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Brief Lives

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Arthur Schopenhauer (1788-1860)

Alistair MacFarlane reviews the phenomenal life of a wilful mind.

Arthur Schopenhauer’s The World as Will and Representation (1818) is one of the most famous books in philosophy. In it Schopenhauer anticipated the Freudian and Jungian ideas of the unconscious, and it has had a deep influence on many artists, most notably Wagner. Nowadays it is seldom read, and its message is notoriously difficult to accept. But it remains important because it presents a unique vision of the world, repellent to many, enthralling to some. In this book Schopenhauer gives us an uncompromising idea of Will as a primitive, elemental driver of our destiny, and so presents us with a harrowingly bleak vision of the human condition that uncomfortably anticipates many of the horrors of the Twentieth Century. Owing more to imagination than to logic, it is a masterpiece of metaphysics. Schopenhauer’s masterpiece is hard to accept not because it is full of dense and convoluted arguments like the writings of his contemporary Hegel (detested and ridiculed by Schopenhauer) but for the opposite reason: the central thrust of its argument is so breathtakingly simple, and is made with such unforgettable force, that one must wholly accept it or completely reject it.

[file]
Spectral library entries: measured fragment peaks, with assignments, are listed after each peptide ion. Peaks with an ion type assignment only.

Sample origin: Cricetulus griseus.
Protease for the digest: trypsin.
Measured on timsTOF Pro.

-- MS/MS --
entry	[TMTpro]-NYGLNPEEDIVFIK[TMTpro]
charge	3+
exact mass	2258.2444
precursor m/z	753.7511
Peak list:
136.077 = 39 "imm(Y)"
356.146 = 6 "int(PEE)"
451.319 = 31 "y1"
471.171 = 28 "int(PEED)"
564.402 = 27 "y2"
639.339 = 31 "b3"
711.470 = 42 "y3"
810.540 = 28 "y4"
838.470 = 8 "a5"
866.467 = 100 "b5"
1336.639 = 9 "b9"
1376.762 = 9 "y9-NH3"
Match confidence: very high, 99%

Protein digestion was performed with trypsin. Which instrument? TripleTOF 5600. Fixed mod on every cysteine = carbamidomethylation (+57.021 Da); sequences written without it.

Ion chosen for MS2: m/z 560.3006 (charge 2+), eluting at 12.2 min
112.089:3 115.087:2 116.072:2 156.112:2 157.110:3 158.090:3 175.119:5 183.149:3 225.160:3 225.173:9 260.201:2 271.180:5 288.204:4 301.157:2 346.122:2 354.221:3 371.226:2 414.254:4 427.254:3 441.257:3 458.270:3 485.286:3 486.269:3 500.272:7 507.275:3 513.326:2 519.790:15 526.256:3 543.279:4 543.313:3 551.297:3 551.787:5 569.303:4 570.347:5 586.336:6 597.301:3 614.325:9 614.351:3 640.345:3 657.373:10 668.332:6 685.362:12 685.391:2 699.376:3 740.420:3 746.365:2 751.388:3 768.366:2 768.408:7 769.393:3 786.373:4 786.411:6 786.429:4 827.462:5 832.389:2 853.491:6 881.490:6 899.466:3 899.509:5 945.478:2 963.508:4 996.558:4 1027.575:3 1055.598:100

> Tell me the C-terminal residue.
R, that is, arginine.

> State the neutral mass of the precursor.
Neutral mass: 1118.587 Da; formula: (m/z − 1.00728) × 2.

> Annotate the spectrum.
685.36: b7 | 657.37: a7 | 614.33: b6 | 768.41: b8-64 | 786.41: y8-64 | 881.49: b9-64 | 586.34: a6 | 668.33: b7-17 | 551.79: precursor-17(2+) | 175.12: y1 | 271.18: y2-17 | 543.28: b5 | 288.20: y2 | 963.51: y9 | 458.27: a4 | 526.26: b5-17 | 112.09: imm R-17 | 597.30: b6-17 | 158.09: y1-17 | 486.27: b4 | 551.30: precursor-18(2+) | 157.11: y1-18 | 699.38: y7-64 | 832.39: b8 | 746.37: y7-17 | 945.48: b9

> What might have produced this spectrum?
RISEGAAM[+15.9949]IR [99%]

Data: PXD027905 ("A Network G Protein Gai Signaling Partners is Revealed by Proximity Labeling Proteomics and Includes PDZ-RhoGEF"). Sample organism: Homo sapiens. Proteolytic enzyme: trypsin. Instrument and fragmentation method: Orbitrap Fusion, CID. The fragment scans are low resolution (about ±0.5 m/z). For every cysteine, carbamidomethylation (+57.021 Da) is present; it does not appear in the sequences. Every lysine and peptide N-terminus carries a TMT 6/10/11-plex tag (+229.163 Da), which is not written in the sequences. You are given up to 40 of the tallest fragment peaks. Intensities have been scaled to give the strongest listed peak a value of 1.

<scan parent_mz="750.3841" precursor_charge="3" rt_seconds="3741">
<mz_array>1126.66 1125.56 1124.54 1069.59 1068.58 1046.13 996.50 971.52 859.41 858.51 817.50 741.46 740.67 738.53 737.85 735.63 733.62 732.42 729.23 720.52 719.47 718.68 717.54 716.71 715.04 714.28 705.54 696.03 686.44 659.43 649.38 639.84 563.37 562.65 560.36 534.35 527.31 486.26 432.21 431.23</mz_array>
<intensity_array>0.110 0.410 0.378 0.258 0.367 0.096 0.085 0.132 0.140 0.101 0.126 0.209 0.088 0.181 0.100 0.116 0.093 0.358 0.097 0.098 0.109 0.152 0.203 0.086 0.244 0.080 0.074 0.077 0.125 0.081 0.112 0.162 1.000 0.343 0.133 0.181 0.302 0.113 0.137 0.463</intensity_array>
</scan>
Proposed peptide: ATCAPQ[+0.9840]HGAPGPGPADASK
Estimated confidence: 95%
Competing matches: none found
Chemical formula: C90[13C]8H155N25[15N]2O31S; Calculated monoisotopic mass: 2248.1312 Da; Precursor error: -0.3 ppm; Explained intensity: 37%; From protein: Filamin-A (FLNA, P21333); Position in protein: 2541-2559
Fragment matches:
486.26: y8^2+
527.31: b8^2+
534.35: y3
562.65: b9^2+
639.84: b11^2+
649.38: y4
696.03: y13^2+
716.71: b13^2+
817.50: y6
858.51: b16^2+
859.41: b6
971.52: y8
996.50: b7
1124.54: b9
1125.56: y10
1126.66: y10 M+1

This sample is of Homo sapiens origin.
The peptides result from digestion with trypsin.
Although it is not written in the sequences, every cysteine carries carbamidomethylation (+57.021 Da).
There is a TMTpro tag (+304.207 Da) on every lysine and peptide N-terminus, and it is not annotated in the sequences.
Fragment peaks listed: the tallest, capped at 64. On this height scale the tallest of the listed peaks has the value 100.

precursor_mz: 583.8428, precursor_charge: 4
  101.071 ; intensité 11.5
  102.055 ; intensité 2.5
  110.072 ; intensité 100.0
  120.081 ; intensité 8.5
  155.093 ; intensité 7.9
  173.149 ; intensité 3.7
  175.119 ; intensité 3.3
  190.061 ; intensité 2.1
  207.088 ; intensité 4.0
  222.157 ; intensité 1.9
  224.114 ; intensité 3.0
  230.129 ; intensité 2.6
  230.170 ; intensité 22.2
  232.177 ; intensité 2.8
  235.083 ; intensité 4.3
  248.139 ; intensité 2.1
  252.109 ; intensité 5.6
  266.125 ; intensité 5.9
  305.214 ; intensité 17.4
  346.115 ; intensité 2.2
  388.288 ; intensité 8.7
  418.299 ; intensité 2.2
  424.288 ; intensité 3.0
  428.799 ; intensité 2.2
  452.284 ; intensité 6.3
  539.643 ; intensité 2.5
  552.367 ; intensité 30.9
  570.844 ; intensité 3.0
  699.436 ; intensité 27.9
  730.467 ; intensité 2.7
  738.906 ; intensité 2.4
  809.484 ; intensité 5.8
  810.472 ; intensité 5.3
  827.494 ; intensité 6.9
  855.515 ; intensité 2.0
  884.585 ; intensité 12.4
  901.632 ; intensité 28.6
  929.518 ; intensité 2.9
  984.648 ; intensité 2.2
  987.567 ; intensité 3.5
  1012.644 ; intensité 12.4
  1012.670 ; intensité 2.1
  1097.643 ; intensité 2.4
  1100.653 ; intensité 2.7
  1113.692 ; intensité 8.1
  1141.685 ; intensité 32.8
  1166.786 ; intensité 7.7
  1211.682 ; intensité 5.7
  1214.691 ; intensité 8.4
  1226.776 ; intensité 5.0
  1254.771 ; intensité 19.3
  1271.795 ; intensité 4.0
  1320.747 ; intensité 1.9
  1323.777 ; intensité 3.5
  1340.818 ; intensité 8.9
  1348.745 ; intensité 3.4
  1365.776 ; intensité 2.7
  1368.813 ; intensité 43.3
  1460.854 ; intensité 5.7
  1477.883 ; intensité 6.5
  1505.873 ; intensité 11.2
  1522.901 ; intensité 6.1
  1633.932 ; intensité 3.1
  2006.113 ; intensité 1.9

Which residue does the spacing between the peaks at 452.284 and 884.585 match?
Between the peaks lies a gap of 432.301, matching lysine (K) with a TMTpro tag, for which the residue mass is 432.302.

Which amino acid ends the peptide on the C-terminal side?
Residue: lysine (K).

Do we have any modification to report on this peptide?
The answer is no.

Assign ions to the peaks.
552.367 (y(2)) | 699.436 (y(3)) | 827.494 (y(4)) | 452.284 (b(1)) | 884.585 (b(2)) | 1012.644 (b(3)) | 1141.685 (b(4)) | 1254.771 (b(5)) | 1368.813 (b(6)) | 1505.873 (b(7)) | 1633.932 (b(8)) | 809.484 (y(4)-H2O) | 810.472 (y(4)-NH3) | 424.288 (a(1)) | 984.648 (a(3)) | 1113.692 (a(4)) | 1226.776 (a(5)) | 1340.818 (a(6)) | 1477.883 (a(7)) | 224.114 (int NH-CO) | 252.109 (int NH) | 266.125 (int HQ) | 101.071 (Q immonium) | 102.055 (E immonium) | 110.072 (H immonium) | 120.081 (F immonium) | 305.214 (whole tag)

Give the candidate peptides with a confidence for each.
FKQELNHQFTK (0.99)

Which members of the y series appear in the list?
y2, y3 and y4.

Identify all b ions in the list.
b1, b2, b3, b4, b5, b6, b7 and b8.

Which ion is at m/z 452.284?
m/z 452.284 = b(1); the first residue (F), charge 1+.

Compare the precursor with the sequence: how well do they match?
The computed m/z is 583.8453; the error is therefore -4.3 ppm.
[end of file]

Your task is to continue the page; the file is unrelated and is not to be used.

Early Life

Arthur Schopenhauer was born on 22 February 1788, into a rich Hanseatic merchant family in Danzig (now Gdansk in Poland). The family, originally of Dutch origin, had been socially and financially prominent for many generations. Their motto, Point de Bonheur sans Liberté (‘Without freedom there is no happiness’) seems richly ironic in the light of Arthur’s later life. He had a sister, Louise Adelaide (‘Adele’), born on 12 June 1797, but Arthur grew up to be solitary, withdrawn, and intolerant, and developed a terrifyingly dark view of the human predicament.

Arthur’s father, (Heinrich) Floris Schopenhauer, was a wealthy merchant and ship-owner. While a young man he spent many years living in England and France. As a result, Floris developed a lasting enthusiasm for the English way of life, reading The Times every day (a habit followed by his son). He planned out his son’s life in detail: Arthur was to be a merchant. The name Arthur was chosen because it had the same spelling in German, English and French. Arrangements were made for the child to be born in England, thus gaining the rights of a British citizen. This plan did not succeed because his mother became ill during pregnancy, so Arthur was born in Danzig. Arthur’s mother Johanna Henrietta (née Trosiener) came from another wealthy and influential Danzig family. She was well-educated, cosmopolitan, selfish, and ambitious, and became a famous and successful novelist, achieving prominence in German literary and artistic society. She was both hard and complacent, and described by one contemporary as devoid of heart and soul. Schopenhauer had a difficult relationship with his father during his early life, and an even more difficult one with his mother in later life. Eventually he broke off all relations with her, and did not attend her funeral.